You probably needn't look further than the restaurant itself to know there was something exceptionally unusual about its founder. A color scheme in black and red, delightfully profane Ralph Steadman paintings all but wallpapering the space, and a list of rules for patrons that includes "no stingy tipping" and "no complaining."
Among many other things, the owner/chef/visionary/founder of Hell's Kitchen, Mitch Omer, was fiercely protective of his staff and any customer who didn't like it could, you know, get the hell out.
Most often described as "larger than life," Omer stood 6-foot-4 and had a personality to match. He struggled throughout his life with mental illness and substance abuse, and had many fans as well as detractors, but he was buoyed by his life and business partner, Cynthia Gerdes.
Omer died suddenly on Friday after battling with an undisclosed illness for the past year. Gerdes and the Hell's Kitchen family will be celebrating Omer's life at the restaurant on Wednesday, Dec. 23, at 1 p.m. All are invited.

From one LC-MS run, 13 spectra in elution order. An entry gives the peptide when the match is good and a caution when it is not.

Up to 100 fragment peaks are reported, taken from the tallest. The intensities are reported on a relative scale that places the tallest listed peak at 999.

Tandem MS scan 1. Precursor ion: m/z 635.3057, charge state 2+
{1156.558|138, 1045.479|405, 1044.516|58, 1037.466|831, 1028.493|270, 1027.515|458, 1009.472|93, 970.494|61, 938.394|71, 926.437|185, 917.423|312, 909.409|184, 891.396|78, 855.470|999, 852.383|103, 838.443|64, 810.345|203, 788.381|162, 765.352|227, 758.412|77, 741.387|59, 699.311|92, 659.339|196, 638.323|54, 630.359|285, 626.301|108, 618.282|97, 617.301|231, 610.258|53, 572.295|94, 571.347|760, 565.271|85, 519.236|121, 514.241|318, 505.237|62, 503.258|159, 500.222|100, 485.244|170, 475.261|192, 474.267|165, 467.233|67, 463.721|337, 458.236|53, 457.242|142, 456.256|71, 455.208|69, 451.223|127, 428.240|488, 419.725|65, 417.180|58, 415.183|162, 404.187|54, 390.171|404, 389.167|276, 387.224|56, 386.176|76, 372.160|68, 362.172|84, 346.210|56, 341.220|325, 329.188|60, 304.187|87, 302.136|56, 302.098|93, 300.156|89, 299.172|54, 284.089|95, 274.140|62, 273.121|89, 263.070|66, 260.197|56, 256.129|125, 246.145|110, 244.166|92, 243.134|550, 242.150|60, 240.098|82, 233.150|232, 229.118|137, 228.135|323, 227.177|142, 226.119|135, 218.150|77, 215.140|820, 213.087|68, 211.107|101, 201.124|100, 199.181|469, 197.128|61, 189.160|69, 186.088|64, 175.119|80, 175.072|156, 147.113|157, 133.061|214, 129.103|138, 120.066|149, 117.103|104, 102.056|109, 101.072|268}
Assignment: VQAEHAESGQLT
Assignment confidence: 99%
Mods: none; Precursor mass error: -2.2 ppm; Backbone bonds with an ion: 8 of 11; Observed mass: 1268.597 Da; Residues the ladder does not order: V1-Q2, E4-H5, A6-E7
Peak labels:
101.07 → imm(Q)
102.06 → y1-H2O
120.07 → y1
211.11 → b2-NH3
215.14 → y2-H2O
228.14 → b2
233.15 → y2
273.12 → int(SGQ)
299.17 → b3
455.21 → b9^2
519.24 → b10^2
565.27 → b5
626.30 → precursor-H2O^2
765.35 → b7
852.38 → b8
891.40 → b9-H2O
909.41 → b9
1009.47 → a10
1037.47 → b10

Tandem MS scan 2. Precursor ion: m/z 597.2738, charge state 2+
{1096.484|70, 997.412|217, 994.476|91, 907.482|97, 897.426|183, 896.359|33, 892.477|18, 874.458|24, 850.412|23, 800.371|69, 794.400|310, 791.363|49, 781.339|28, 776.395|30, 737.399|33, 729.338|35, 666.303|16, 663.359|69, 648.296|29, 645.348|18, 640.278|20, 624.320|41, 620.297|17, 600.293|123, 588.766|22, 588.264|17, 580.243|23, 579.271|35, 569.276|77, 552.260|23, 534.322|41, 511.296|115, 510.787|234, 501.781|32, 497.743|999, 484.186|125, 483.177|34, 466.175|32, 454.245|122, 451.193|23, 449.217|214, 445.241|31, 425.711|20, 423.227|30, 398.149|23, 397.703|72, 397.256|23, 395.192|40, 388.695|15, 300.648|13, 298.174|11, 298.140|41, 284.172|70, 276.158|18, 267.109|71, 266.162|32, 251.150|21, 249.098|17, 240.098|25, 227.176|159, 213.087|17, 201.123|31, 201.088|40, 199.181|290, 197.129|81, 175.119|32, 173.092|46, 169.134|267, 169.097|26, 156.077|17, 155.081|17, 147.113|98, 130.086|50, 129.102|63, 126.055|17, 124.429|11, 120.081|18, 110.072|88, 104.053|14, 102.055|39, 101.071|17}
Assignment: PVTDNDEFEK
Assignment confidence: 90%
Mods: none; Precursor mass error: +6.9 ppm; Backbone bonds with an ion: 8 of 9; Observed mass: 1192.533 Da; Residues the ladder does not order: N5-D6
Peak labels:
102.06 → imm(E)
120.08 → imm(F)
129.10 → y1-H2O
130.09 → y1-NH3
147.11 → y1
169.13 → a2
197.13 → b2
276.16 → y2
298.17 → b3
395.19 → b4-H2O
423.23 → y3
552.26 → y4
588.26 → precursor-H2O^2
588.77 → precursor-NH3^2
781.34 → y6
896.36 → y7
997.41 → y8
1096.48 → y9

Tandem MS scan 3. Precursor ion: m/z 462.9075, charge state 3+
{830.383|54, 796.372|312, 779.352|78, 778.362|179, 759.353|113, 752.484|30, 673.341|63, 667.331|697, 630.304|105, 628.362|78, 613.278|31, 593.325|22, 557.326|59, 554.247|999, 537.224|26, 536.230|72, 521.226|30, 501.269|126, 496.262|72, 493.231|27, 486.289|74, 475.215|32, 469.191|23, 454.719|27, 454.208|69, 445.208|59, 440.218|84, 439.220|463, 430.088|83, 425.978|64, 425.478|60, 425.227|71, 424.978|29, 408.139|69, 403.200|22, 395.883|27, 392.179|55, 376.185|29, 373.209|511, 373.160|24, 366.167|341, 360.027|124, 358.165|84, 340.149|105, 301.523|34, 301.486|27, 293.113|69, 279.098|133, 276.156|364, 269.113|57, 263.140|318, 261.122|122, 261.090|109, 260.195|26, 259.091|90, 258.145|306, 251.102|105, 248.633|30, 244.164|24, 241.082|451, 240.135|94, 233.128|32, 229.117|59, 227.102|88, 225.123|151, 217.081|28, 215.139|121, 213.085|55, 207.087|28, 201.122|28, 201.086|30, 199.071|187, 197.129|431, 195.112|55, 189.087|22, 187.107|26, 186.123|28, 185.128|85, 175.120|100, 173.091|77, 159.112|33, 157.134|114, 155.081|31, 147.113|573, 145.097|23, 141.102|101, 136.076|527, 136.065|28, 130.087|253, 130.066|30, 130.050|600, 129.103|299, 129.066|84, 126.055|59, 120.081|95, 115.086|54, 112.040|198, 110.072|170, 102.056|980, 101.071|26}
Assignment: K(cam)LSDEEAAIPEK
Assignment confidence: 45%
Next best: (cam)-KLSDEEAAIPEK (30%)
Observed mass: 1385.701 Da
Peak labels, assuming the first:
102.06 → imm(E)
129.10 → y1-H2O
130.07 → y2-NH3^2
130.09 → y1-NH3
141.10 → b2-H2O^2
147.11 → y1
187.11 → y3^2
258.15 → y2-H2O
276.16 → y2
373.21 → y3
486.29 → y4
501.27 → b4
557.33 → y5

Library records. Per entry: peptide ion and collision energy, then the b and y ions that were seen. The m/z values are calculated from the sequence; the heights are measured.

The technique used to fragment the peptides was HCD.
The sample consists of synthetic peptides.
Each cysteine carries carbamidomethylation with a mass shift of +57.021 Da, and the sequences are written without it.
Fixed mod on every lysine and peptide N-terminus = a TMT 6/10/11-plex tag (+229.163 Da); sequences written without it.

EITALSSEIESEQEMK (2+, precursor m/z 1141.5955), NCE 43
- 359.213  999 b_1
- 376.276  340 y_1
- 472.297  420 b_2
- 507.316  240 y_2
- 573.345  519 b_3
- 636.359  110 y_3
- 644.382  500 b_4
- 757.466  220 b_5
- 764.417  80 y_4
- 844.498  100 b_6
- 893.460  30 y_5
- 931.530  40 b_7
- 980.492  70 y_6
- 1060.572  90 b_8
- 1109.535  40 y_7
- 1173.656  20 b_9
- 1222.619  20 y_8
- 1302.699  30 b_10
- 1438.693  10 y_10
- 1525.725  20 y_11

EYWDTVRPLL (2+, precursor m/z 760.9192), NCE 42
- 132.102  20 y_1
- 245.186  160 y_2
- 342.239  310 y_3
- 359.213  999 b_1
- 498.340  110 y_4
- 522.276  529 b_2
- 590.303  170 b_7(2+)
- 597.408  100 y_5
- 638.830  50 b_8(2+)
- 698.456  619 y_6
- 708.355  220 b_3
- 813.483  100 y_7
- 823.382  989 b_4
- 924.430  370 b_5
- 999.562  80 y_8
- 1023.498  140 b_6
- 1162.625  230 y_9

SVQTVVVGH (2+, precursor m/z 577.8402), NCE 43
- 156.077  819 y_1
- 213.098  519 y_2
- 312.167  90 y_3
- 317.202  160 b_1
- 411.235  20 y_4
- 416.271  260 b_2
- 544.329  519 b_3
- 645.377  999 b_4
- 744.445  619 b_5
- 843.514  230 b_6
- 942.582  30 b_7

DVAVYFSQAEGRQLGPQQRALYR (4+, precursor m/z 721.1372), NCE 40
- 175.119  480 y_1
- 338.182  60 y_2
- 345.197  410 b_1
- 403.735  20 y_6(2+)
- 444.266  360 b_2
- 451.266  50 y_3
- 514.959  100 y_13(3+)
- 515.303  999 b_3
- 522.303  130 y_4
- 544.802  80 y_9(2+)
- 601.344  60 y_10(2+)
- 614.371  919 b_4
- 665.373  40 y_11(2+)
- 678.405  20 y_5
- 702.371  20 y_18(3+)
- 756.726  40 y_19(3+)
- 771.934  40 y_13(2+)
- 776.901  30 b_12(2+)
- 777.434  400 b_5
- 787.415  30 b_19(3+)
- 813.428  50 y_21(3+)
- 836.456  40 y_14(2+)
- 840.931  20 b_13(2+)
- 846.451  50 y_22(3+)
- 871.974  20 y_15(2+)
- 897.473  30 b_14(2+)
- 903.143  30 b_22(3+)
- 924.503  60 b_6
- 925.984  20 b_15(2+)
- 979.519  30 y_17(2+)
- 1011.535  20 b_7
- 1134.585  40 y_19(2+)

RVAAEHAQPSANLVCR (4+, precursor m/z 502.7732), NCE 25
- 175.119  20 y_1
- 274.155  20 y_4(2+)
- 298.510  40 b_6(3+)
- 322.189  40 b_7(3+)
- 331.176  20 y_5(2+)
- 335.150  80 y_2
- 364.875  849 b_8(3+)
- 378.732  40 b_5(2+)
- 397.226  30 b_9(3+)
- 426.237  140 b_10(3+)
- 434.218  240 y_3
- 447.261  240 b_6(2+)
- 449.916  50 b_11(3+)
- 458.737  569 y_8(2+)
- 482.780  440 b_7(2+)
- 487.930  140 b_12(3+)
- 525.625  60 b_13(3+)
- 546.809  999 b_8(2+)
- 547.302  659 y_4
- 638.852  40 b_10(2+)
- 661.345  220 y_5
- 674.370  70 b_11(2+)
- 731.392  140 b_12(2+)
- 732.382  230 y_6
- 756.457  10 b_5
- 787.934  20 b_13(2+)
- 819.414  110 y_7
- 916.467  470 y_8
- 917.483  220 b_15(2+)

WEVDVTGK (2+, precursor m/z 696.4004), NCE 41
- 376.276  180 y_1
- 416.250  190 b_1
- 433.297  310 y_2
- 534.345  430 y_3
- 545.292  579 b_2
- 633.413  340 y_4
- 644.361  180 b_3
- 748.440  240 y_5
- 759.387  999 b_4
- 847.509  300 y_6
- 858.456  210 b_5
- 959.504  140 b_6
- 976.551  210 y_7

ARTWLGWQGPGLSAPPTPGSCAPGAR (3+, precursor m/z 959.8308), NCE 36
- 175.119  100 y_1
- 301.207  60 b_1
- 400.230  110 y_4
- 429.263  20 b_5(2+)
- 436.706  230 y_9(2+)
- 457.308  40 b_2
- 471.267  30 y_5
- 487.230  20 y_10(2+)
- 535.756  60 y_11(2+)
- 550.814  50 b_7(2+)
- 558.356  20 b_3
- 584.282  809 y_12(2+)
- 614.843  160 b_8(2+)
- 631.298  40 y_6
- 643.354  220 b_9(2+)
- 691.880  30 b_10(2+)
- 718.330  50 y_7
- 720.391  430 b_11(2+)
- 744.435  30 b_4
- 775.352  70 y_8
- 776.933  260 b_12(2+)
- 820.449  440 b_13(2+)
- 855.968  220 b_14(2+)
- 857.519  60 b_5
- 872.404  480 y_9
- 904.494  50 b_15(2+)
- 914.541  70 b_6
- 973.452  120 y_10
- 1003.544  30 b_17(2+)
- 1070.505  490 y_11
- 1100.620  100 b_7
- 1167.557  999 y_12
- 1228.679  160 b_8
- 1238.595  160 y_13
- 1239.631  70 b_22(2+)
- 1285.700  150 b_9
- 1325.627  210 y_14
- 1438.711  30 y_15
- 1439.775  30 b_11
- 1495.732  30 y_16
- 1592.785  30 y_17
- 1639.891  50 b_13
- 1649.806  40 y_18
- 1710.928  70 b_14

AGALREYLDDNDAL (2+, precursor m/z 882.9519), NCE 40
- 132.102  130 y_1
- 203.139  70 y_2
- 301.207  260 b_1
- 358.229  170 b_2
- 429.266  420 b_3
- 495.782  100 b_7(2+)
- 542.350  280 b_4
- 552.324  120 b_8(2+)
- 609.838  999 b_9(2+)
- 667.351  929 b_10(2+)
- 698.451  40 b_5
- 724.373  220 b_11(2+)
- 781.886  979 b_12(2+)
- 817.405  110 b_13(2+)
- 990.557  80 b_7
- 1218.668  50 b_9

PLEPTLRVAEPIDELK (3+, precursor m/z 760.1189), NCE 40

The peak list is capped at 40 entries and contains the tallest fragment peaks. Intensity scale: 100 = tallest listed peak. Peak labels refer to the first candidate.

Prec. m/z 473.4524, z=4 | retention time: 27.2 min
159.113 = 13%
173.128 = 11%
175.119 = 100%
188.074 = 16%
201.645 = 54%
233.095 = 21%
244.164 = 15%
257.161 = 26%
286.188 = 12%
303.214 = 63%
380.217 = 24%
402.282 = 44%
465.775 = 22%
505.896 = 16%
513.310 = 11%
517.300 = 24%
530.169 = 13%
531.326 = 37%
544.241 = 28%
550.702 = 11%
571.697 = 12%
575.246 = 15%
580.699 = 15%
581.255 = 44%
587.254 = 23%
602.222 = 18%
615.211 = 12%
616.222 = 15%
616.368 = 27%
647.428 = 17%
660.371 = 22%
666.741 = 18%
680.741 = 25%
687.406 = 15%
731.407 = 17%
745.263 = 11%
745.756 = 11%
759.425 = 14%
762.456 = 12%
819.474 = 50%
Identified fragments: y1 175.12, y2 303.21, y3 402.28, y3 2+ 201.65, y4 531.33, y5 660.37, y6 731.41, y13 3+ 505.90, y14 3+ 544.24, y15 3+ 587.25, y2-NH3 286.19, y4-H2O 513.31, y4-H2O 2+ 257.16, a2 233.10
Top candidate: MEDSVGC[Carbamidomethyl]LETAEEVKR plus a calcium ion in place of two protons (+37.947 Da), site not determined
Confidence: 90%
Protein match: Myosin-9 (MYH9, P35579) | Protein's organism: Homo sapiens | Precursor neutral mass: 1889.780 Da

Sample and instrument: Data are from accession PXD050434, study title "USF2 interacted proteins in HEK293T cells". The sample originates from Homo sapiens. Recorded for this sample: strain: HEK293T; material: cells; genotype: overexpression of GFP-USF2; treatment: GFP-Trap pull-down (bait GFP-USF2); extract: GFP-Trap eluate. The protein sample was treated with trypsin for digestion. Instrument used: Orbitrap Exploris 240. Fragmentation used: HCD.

A statement from Gerdes:
"We obviously don’t know most of you personally, but for some reason, over the past 13 years, Mitch and I developed a relationship with many of you just through our cheeky posts, our honest behind-the-scenes stories, our hair-raising stories in the cookbook, or just stopping by your table to say thanks and hello. So it pains me beyond comprehension to tell you that Mitch passed away this morning after a year-long illness that still has the doctors confounded. Our extended Hell’s Kitchen family is still stunned as I write this, but his death during the Christmas holidays is actually quite poetic. Anyone who knew Mitch clearly understood that in his heart of hearts, he really felt he was THE Santa Claus, and his highlight each year was donning his outrageous Santa zoot suit and visiting tables with bug-eyed kids. The man that was bigger than life will always be big in our hearts; I may have just lost my beloved husband, but he really belonged to all of us."
80 S. Ninth St., Minneapolis